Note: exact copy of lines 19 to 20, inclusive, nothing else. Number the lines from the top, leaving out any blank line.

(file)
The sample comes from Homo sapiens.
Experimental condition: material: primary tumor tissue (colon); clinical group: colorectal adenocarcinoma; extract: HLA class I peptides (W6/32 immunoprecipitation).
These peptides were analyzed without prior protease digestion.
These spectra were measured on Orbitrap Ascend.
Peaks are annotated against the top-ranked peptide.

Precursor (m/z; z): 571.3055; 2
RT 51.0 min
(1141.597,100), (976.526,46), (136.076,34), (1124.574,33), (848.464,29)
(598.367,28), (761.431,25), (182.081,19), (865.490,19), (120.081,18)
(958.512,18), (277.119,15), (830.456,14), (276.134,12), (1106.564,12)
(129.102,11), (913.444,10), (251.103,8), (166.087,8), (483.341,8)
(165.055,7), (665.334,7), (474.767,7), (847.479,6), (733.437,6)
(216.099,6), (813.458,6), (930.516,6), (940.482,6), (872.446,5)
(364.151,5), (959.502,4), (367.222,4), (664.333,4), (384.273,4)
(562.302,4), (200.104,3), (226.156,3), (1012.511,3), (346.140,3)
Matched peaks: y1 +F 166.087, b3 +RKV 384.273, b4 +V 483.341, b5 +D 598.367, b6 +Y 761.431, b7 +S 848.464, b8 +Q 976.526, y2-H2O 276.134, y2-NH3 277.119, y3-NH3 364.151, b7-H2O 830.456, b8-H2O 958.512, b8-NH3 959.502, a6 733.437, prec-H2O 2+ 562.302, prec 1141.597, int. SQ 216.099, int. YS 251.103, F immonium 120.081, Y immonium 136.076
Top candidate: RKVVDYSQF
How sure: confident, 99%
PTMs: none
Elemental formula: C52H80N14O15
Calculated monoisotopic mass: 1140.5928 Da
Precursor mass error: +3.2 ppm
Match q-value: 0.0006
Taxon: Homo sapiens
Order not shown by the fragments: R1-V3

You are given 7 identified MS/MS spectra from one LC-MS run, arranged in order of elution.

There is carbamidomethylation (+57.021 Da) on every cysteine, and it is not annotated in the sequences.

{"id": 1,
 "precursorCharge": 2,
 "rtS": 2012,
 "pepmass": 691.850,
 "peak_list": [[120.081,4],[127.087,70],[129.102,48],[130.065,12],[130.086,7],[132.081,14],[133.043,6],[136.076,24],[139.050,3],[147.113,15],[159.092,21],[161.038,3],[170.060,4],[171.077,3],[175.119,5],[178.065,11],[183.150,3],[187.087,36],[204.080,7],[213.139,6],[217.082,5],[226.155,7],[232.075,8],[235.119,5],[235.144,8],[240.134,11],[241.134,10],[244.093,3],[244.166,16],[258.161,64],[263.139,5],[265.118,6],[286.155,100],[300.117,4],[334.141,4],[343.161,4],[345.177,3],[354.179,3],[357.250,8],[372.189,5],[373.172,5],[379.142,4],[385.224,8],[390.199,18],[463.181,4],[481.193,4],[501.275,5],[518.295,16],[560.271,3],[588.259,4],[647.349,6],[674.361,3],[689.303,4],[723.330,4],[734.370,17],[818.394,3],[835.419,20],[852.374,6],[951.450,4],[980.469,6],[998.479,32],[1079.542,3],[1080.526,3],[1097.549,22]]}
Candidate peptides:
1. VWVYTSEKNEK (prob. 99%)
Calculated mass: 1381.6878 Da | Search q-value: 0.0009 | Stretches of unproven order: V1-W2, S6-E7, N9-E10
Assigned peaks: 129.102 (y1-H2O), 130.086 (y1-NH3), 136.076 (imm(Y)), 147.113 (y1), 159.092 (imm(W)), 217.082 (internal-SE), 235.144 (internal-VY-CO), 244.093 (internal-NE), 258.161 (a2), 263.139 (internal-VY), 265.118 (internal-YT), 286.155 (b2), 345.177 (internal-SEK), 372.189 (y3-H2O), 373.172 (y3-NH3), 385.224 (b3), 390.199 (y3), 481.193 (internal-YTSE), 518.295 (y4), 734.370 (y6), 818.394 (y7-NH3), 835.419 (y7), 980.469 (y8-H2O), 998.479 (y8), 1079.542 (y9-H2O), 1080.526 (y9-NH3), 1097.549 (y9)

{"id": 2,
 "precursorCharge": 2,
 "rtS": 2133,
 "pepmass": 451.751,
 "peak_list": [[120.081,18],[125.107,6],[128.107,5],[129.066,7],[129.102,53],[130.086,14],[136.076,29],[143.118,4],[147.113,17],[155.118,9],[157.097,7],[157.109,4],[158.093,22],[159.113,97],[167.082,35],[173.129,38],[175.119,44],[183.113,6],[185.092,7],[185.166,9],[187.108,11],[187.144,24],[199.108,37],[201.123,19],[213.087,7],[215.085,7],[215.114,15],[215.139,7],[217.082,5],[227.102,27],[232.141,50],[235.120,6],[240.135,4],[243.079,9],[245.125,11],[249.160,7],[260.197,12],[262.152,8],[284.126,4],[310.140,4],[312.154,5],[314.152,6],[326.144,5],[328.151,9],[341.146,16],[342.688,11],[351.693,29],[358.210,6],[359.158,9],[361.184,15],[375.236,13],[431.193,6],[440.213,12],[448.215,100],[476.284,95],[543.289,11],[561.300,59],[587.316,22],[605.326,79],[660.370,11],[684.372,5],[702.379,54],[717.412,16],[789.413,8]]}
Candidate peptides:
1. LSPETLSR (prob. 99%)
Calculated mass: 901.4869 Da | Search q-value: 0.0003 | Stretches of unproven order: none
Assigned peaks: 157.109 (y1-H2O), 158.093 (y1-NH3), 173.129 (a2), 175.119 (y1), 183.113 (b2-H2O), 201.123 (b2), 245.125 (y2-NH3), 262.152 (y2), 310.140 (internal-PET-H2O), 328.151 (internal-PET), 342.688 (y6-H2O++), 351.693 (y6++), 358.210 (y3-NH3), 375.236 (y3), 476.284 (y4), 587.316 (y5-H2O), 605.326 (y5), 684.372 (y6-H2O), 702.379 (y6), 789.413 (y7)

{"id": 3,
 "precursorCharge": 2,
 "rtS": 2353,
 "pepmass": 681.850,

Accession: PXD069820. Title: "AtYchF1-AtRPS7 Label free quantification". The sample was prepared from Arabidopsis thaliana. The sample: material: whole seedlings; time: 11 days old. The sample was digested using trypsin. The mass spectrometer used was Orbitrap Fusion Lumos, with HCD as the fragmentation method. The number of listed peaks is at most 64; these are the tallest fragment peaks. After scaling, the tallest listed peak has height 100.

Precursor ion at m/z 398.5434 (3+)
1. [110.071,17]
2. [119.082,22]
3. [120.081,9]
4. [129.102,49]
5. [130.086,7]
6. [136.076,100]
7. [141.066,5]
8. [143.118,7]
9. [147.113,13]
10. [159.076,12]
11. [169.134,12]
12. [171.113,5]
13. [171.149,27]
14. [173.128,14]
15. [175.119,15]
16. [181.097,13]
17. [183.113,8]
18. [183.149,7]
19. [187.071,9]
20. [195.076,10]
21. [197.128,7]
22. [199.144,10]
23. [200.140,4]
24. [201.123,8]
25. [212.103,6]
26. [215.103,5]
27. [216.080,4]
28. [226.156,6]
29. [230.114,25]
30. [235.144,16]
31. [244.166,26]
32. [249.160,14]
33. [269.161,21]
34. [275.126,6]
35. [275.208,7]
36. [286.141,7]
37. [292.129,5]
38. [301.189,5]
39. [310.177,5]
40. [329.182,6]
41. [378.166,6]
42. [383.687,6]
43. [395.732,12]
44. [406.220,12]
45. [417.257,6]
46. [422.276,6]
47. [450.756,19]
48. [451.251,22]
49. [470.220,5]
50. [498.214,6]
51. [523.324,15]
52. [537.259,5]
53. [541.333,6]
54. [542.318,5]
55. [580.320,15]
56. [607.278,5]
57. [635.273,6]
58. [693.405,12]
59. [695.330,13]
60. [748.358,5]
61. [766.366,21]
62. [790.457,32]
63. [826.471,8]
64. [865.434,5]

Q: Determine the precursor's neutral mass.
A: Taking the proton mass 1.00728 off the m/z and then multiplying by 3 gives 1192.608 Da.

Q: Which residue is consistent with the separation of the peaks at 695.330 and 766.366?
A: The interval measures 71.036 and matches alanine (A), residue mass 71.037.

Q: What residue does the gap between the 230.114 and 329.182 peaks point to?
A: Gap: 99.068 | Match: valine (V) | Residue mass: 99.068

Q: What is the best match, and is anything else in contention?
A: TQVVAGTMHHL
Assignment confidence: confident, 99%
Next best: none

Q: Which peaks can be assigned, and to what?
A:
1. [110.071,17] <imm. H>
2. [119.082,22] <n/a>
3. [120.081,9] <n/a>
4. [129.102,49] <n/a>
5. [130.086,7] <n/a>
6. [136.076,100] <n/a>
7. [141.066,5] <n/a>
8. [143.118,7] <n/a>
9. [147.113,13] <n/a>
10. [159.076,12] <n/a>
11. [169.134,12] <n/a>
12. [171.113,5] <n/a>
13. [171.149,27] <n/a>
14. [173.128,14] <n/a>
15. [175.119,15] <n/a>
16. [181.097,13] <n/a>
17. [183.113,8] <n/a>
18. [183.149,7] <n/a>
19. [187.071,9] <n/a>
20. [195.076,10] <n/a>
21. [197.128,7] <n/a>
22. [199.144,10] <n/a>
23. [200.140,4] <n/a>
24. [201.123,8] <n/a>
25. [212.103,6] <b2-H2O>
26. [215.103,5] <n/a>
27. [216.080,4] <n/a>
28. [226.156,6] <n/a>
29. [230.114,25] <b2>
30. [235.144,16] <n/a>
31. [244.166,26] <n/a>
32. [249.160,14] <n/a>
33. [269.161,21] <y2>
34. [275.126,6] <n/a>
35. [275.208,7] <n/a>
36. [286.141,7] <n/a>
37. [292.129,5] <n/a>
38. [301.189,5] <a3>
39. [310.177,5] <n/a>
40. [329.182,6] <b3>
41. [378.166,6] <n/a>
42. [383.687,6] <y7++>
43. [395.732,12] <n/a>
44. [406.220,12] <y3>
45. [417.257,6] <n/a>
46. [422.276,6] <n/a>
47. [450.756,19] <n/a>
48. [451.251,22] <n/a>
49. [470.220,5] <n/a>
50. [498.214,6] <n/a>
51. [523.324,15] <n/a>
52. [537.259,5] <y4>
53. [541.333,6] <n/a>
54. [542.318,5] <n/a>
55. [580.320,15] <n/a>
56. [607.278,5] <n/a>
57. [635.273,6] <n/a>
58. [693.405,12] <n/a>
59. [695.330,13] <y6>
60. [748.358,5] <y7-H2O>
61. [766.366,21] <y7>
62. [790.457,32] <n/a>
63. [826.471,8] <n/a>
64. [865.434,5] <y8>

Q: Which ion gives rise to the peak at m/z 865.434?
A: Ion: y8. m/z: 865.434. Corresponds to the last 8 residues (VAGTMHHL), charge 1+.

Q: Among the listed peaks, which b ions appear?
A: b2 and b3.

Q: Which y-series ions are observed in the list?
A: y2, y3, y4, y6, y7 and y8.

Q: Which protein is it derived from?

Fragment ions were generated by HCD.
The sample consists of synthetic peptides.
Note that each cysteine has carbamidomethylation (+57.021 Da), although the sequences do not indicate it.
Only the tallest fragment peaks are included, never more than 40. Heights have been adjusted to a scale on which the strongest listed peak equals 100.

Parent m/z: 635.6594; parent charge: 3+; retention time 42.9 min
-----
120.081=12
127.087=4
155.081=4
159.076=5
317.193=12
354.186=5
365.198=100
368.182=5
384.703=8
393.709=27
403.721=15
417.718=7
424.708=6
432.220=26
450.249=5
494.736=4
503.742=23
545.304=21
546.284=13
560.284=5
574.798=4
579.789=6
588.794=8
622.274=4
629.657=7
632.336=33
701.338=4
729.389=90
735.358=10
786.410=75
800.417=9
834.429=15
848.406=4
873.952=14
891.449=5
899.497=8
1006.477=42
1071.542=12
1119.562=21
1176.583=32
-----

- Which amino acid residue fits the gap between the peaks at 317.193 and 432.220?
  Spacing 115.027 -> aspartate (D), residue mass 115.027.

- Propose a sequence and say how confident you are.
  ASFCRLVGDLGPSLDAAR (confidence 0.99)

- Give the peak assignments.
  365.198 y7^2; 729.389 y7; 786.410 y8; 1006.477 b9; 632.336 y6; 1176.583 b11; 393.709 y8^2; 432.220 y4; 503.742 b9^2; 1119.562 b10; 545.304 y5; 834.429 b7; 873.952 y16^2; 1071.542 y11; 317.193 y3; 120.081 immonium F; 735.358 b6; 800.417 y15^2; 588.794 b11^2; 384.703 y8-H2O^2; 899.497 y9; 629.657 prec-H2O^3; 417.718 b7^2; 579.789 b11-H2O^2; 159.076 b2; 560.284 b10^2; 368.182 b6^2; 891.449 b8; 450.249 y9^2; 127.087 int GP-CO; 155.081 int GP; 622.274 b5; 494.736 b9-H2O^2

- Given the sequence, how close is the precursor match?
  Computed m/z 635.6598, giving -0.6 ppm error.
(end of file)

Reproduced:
PTMs: none
Elemental formula: C52H80N14O15